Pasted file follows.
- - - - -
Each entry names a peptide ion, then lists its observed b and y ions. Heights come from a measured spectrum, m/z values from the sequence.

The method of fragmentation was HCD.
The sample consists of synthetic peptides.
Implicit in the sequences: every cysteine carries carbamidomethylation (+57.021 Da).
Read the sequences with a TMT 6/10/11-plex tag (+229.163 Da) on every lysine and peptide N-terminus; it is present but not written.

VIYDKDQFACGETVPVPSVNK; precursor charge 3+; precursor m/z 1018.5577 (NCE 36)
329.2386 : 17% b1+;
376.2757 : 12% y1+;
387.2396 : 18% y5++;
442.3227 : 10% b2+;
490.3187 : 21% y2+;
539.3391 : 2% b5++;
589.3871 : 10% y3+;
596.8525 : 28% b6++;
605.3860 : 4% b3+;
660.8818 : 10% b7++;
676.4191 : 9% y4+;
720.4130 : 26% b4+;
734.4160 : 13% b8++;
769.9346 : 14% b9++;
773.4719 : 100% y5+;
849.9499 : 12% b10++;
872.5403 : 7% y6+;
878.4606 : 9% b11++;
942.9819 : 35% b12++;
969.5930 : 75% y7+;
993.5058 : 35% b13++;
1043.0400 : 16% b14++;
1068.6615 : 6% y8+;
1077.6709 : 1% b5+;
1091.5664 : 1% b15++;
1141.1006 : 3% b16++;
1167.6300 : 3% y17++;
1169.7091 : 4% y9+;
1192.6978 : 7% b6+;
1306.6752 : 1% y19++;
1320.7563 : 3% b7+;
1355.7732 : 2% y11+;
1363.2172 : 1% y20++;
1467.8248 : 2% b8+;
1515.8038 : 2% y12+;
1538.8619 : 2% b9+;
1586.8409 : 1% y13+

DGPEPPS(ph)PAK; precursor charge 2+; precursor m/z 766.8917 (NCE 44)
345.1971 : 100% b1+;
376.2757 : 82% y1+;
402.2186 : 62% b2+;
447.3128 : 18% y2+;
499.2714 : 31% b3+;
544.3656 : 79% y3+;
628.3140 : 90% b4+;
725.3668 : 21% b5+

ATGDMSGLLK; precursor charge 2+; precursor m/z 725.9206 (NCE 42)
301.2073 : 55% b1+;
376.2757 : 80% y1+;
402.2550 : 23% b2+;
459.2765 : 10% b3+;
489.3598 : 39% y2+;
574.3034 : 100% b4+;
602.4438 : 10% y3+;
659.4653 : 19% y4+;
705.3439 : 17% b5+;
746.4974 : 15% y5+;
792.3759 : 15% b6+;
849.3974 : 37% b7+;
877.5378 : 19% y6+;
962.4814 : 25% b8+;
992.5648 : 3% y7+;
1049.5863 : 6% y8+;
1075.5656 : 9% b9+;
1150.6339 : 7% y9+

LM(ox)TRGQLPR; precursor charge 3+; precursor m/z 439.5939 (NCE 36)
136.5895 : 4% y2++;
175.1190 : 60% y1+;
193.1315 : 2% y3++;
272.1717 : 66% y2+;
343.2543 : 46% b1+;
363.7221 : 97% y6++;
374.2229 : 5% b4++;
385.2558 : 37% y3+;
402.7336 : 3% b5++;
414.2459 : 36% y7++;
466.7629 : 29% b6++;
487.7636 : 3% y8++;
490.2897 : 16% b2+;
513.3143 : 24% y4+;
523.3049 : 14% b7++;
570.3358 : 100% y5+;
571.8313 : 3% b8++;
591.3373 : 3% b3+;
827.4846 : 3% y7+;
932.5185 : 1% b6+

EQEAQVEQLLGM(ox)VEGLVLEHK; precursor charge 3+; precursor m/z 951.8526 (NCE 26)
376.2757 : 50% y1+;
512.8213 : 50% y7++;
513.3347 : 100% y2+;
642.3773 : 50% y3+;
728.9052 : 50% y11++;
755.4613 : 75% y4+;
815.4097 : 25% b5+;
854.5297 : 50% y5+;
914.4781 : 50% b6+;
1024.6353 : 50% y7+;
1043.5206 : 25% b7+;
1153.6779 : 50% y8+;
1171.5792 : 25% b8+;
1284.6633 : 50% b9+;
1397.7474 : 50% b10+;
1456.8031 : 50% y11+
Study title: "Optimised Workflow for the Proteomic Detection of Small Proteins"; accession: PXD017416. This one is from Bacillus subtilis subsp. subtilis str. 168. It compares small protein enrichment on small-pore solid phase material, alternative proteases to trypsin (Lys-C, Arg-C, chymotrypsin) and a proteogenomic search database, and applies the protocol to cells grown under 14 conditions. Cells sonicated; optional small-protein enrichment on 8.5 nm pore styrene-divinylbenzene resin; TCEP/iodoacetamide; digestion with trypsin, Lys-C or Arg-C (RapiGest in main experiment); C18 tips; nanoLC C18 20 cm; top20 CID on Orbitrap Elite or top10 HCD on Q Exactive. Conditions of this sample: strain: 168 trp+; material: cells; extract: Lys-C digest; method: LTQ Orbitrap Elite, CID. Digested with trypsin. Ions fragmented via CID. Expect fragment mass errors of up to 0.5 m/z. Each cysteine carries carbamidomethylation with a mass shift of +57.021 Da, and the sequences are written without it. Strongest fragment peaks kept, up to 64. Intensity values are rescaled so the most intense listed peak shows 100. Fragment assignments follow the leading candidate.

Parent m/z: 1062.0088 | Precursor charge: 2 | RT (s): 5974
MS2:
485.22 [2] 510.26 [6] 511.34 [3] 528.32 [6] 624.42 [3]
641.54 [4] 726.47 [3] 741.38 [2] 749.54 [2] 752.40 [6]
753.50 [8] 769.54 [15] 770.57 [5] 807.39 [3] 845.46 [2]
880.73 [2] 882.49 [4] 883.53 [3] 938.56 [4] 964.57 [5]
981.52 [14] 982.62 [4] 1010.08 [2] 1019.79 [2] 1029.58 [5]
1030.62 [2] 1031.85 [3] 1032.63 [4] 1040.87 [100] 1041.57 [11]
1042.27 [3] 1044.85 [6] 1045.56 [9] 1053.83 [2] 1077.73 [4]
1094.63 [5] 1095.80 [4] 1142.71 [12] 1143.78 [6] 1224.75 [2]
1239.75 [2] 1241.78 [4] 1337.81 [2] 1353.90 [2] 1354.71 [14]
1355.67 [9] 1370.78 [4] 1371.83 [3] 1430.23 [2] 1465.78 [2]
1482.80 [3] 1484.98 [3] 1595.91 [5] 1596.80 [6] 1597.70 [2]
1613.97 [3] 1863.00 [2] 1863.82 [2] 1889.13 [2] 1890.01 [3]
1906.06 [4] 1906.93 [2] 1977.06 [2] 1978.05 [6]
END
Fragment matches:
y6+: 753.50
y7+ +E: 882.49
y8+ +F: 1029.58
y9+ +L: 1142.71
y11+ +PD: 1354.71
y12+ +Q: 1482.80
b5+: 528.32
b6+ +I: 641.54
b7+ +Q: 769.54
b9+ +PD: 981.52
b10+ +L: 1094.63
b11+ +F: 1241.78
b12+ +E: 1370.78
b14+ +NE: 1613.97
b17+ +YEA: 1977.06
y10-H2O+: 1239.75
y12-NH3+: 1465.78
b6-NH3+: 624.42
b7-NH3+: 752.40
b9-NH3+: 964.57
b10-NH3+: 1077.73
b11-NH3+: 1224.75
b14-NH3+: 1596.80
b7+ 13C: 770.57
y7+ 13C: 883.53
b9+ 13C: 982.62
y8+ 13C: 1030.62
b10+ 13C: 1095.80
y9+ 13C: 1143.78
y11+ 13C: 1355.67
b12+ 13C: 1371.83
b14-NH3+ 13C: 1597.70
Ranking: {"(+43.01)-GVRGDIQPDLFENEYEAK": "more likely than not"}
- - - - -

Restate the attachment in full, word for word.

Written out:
Each entry names a peptide ion, then lists its observed b and y ions. Heights come from a measured spectrum, m/z values from the sequence.

The method of fragmentation was HCD.
The sample consists of synthetic peptides.
Implicit in the sequences: every cysteine carries carbamidomethylation (+57.021 Da).
Read the sequences with a TMT 6/10/11-plex tag (+229.163 Da) on every lysine and peptide N-terminus; it is present but not written.

VIYDKDQFACGETVPVPSVNK; precursor charge 3+; precursor m/z 1018.5577 (NCE 36)
329.2386 : 17% b1+;
376.2757 : 12% y1+;
387.2396 : 18% y5++;
442.3227 : 10% b2+;
490.3187 : 21% y2+;
539.3391 : 2% b5++;
589.3871 : 10% y3+;
596.8525 : 28% b6++;
605.3860 : 4% b3+;
660.8818 : 10% b7++;
676.4191 : 9% y4+;
720.4130 : 26% b4+;
734.4160 : 13% b8++;
769.9346 : 14% b9++;
773.4719 : 100% y5+;
849.9499 : 12% b10++;
872.5403 : 7% y6+;
878.4606 : 9% b11++;
942.9819 : 35% b12++;
969.5930 : 75% y7+;
993.5058 : 35% b13++;
1043.0400 : 16% b14++;
1068.6615 : 6% y8+;
1077.6709 : 1% b5+;
1091.5664 : 1% b15++;
1141.1006 : 3% b16++;
1167.6300 : 3% y17++;
1169.7091 : 4% y9+;
1192.6978 : 7% b6+;
1306.6752 : 1% y19++;
1320.7563 : 3% b7+;
1355.7732 : 2% y11+;
1363.2172 : 1% y20++;
1467.8248 : 2% b8+;
1515.8038 : 2% y12+;
1538.8619 : 2% b9+;
1586.8409 : 1% y13+

DGPEPPS(ph)PAK; precursor charge 2+; precursor m/z 766.8917 (NCE 44)
345.1971 : 100% b1+;
376.2757 : 82% y1+;
402.2186 : 62% b2+;
447.3128 : 18% y2+;
499.2714 : 31% b3+;
544.3656 : 79% y3+;
628.3140 : 90% b4+;
725.3668 : 21% b5+

ATGDMSGLLK; precursor charge 2+; precursor m/z 725.9206 (NCE 42)
301.2073 : 55% b1+;
376.2757 : 80% y1+;
402.2550 : 23% b2+;
459.2765 : 10% b3+;
489.3598 : 39% y2+;
574.3034 : 100% b4+;
602.4438 : 10% y3+;
659.4653 : 19% y4+;
705.3439 : 17% b5+;
746.4974 : 15% y5+;
792.3759 : 15% b6+;
849.3974 : 37% b7+;
877.5378 : 19% y6+;
962.4814 : 25% b8+;
992.5648 : 3% y7+;
1049.5863 : 6% y8+;
1075.5656 : 9% b9+;
1150.6339 : 7% y9+

LM(ox)TRGQLPR; precursor charge 3+; precursor m/z 439.5939 (NCE 36)
136.5895 : 4% y2++;
175.1190 : 60% y1+;
193.1315 : 2% y3++;
272.1717 : 66% y2+;
343.2543 : 46% b1+;
363.7221 : 97% y6++;
374.2229 : 5% b4++;
385.2558 : 37% y3+;
402.7336 : 3% b5++;
414.2459 : 36% y7++;
466.7629 : 29% b6++;
487.7636 : 3% y8++;
490.2897 : 16% b2+;
513.3143 : 24% y4+;
523.3049 : 14% b7++;
570.3358 : 100% y5+;
571.8313 : 3% b8++;
591.3373 : 3% b3+;
827.4846 : 3% y7+;
932.5185 : 1% b6+

EQEAQVEQLLGM(ox)VEGLVLEHK; precursor charge 3+; precursor m/z 951.8526 (NCE 26)
376.2757 : 50% y1+;
512.8213 : 50% y7++;
513.3347 : 100% y2+;
642.3773 : 50% y3+;
728.9052 : 50% y11++;
755.4613 : 75% y4+;
815.4097 : 25% b5+;
854.5297 : 50% y5+;
914.4781 : 50% b6+;
1024.6353 : 50% y7+;
1043.5206 : 25% b7+;
1153.6779 : 50% y8+;
1171.5792 : 25% b8+;
1284.6633 : 50% b9+;
1397.7474 : 50% b10+;
1456.8031 : 50% y11+
Study title: "Optimised Workflow for the Proteomic Detection of Small Proteins"; accession: PXD017416. This one is from Bacillus subtilis subsp. subtilis str. 168. It compares small protein enrichment on small-pore solid phase material, alternative proteases to trypsin (Lys-C, Arg-C, chymotrypsin) and a proteogenomic search database, and applies the protocol to cells grown under 14 conditions. Cells sonicated; optional small-protein enrichment on 8.5 nm pore styrene-divinylbenzene resin; TCEP/iodoacetamide; digestion with trypsin, Lys-C or Arg-C (RapiGest in main experiment); C18 tips; nanoLC C18 20 cm; top20 CID on Orbitrap Elite or top10 HCD on Q Exactive. Conditions of this sample: strain: 168 trp+; material: cells; extract: Lys-C digest; method: LTQ Orbitrap Elite, CID. Digested with trypsin. Ions fragmented via CID. Expect fragment mass errors of up to 0.5 m/z. Each cysteine carries carbamidomethylation with a mass shift of +57.021 Da, and the sequences are written without it. Strongest fragment peaks kept, up to 64. Intensity values are rescaled so the most intense listed peak shows 100. Fragment assignments follow the leading candidate.

Parent m/z: 1062.0088 | Precursor charge: 2 | RT (s): 5974
MS2:
485.22 [2] 510.26 [6] 511.34 [3] 528.32 [6] 624.42 [3]
641.54 [4] 726.47 [3] 741.38 [2] 749.54 [2] 752.40 [6]
753.50 [8] 769.54 [15] 770.57 [5] 807.39 [3] 845.46 [2]
880.73 [2] 882.49 [4] 883.53 [3] 938.56 [4] 964.57 [5]
981.52 [14] 982.62 [4] 1010.08 [2] 1019.79 [2] 1029.58 [5]
1030.62 [2] 1031.85 [3] 1032.63 [4] 1040.87 [100] 1041.57 [11]
1042.27 [3] 1044.85 [6] 1045.56 [9] 1053.83 [2] 1077.73 [4]
1094.63 [5] 1095.80 [4] 1142.71 [12] 1143.78 [6] 1224.75 [2]
1239.75 [2] 1241.78 [4] 1337.81 [2] 1353.90 [2] 1354.71 [14]
1355.67 [9] 1370.78 [4] 1371.83 [3] 1430.23 [2] 1465.78 [2]
1482.80 [3] 1484.98 [3] 1595.91 [5] 1596.80 [6] 1597.70 [2]
1613.97 [3] 1863.00 [2] 1863.82 [2] 1889.13 [2] 1890.01 [3]
1906.06 [4] 1906.93 [2] 1977.06 [2] 1978.05 [6]
END
Fragment matches:
y6+: 753.50
y7+ +E: 882.49
y8+ +F: 1029.58
y9+ +L: 1142.71
y11+ +PD: 1354.71
y12+ +Q: 1482.80
b5+: 528.32
b6+ +I: 641.54
b7+ +Q: 769.54
b9+ +PD: 981.52
b10+ +L: 1094.63
b11+ +F: 1241.78
b12+ +E: 1370.78
b14+ +NE: 1613.97
b17+ +YEA: 1977.06
y10-H2O+: 1239.75
y12-NH3+: 1465.78
b6-NH3+: 624.42
b7-NH3+: 752.40
b9-NH3+: 964.57
b10-NH3+: 1077.73
b11-NH3+: 1224.75
b14-NH3+: 1596.80
b7+ 13C: 770.57
y7+ 13C: 883.53
b9+ 13C: 982.62
y8+ 13C: 1030.62
b10+ 13C: 1095.80
y9+ 13C: 1143.78
y11+ 13C: 1355.67
b12+ 13C: 1371.83
b14-NH3+ 13C: 1597.70
Ranking: {"(+43.01)-GVRGDIQPDLFENEYEAK": "more likely than not"}